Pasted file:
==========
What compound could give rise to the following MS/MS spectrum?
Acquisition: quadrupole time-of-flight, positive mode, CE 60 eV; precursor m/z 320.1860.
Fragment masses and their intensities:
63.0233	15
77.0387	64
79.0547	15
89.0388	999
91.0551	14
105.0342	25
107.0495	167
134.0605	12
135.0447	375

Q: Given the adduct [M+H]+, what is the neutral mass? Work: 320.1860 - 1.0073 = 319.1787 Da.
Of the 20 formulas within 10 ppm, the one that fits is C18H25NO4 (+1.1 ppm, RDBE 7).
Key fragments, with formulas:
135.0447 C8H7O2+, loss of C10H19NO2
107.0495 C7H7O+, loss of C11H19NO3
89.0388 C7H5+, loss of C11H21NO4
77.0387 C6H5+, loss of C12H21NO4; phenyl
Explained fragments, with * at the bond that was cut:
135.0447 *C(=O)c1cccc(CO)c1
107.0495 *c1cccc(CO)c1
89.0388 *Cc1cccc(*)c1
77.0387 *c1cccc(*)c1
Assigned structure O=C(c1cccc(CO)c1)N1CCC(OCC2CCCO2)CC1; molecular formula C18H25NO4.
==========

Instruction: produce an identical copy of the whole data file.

What compound could give rise to the following MS/MS spectrum?
Acquisition: quadrupole time-of-flight, positive mode, CE 60 eV; precursor m/z 320.1860.
Fragment masses and their intensities:
63.0233	15
77.0387	64
79.0547	15
89.0388	999
91.0551	14
105.0342	25
107.0495	167
134.0605	12
135.0447	375

Q: Given the adduct [M+H]+, what is the neutral mass? Work: 320.1860 - 1.0073 = 319.1787 Da.
Of the 20 formulas within 10 ppm, the one that fits is C18H25NO4 (+1.1 ppm, RDBE 7).
Key fragments, with formulas:
135.0447 C8H7O2+, loss of C10H19NO2
107.0495 C7H7O+, loss of C11H19NO3
89.0388 C7H5+, loss of C11H21NO4
77.0387 C6H5+, loss of C12H21NO4; phenyl
Explained fragments, with * at the bond that was cut:
135.0447 *C(=O)c1cccc(CO)c1
107.0495 *c1cccc(CO)c1
89.0388 *Cc1cccc(*)c1
77.0387 *c1cccc(*)c1
Assigned structure O=C(c1cccc(CO)c1)N1CCC(OCC2CCCO2)CC1; molecular formula C18H25NO4.